Author Topic: Wireless Network Security - Looking for instruction  (Read 862 times)

Offline Deanpaul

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Wireless Network Security - Looking for instruction
« on: February 27, 2005, 10:43 AM »
I've got a Linksys wireless router that let's me connect two laptops to the internet and other computers in our home.

I never set it up securely in the install, because when I tried to add MAC (not Macintosh, just the web MAC acronym) addresses I had trouble accessing the network, so I just yanked the security settings.

Over the last week, I've noticed someone (a neighbor, no doubt) has been accessing our wifi. I can tell when they're on, because the Windows networking options come up in my network browser. Typically, I only see those when visiting a client who has that type of network.

So I'd like to lock this baby down and kick them the hell out.

I want to add my two MAC addresses in, but I'm not sure how to find them. I'd also like authorized "guests" to be able to use the network (probably by WEP) with a password.

I did a google search, and I looked through the Linksys site, and a few other forums I visit - but couldn't find a clear set of instructions. Does anyone here know of a resource online that explains this set up well, step by step, preferably with screen caps of the interface window?

Just had to shop this around here. Thanks in advance and stuff. Help me Obi-Wan Kenobi. You're my only hope.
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Offline Chris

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Re: Wireless Network Security - Looking for instruction
« Reply #1 on: February 27, 2005, 01:34 PM »
Alrighty.

I'd love to help, but first are we trying to find the MAC addys on Windows or "MAC" computers?

Also, if you use MAC address filtering, you will have to input the MAC of your authorized guests as well, WEP or no WEP.

I prefer using MAC filtering because I have personally cracked WEP keys and find that if someone wants in, they will get in. With MAC addy filtering things become a bit harder to take care of.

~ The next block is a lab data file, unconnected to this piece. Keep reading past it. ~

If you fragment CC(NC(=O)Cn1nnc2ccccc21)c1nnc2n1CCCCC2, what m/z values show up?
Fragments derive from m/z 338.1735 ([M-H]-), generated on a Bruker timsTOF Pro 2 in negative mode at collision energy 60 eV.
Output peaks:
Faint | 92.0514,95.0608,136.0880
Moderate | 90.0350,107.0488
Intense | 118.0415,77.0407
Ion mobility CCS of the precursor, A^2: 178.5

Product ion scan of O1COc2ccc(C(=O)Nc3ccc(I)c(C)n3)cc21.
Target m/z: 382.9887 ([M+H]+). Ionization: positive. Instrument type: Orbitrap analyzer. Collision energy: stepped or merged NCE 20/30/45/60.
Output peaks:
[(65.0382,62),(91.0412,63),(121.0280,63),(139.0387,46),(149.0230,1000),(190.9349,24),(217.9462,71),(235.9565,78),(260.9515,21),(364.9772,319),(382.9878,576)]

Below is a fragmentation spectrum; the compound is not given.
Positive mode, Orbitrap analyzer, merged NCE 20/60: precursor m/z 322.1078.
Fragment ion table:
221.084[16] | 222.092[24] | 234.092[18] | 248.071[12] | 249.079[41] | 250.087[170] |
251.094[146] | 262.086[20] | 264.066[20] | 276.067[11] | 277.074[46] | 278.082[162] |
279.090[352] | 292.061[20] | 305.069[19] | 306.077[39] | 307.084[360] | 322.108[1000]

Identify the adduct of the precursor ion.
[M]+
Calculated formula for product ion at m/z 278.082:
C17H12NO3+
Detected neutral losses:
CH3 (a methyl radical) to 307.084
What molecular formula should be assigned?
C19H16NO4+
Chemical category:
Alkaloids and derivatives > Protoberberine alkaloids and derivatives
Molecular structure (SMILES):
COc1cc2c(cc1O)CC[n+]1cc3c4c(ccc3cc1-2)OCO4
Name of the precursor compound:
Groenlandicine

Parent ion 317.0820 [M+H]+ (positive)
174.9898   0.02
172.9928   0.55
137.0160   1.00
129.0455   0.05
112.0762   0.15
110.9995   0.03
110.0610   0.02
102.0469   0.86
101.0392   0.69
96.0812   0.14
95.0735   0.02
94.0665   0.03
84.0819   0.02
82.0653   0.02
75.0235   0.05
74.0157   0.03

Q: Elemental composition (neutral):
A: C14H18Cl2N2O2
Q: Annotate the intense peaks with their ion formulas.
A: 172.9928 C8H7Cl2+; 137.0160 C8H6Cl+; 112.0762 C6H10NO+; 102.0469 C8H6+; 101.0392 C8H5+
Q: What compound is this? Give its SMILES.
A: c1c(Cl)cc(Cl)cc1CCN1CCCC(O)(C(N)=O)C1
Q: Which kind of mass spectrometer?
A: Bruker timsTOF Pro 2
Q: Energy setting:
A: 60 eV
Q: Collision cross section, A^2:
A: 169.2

Offline Deanpaul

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Re: Wireless Network Security - Looking for instruction
« Reply #2 on: February 27, 2005, 02:01 PM »
Thanks, Chris. I was hoping someone here would know about thios stuff. Interesting to hear that WEP isn't all that secure. Not surprising, I suppose.

Yeah, I'm on Macintosh here. I'm looking for the MAC addy on 2 Apple Powerbooks and an "Airport Express" that acts as a network extender and allows us to stream iTunes music to our stereo. I'm sure I can poke around the Apple site to find these numbers, and I've also noted them in the wifi set up seen below. I just need to figure out which 3 of the 4 sets shown are me, and which is the "intruder".

Here's what I'm looking at on a Linksys BEFW11S4, V.2, these are my settings in the set up panel:











I don't mind having to set up a password for my wife and I to use - I've been in office environments with those and remember that once the pass was set it would automatically log in - so that's not too big of a hassle.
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Offline Chris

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Re: Wireless Network Security - Looking for instruction
« Reply #3 on: February 27, 2005, 05:54 PM »
The media access point should have the MAC printed on it somewhere.

Follow this to find the MAC addys on your machines...

(Pre-OSX)
Click the Apple Menu.
Click on "Control Panels" to open your control panels folder.
Open the "TCP/IP" control panel
Go to the Edit Menu
Click on User Mode
Change the mode to "Advanced" and click "OK".
Click on the "Info" button
The Hardware address is your MAC address

(OSX)
From the dock, select "System Preferences".
Select the "Network" Pane
With the TCP/IP tab selected, the number next to Ethernet Address is you MAC address

Offline Deanpaul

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Re: Wireless Network Security - Looking for instruction
« Reply #4 on: February 27, 2005, 11:37 PM »
Awesome Chris, thanks.

Here's where I'm at so far - I may have even solved it.

I figured out which of the MAC addresses were in my home using the process you outlined - thanks. I found it in network ---> airport. Duh on me - one of those things I haven't had to find since switching to OSX 3 years ago...

So I set the "station MAC filter" in this window below to "enable" - and then entered in the offending MAC address from the neighbor's computer and checked the box beside it. Put in my MAC addresses with no check beside them.



Now instead of a grey box like shown in my post above in the active MAC pop up, all my authorized machines show a green highlight, like shown here. When I experimented with removing one of my addys, it showed the MAC address with a red highlight, and my machine couldn't access the wireless. In fact a nasty message stating that the network was locked, and that I should contact the administrator poped up. Sweet.

So, is that it? Are they locked out now? What about war drivers or other MAC address not entered into my filtered list?
« Last Edit: February 27, 2005, 11:41 PM by Deanpaul »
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Offline Chris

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Re: Wireless Network Security - Looking for instruction
« Reply #5 on: February 27, 2005, 11:45 PM »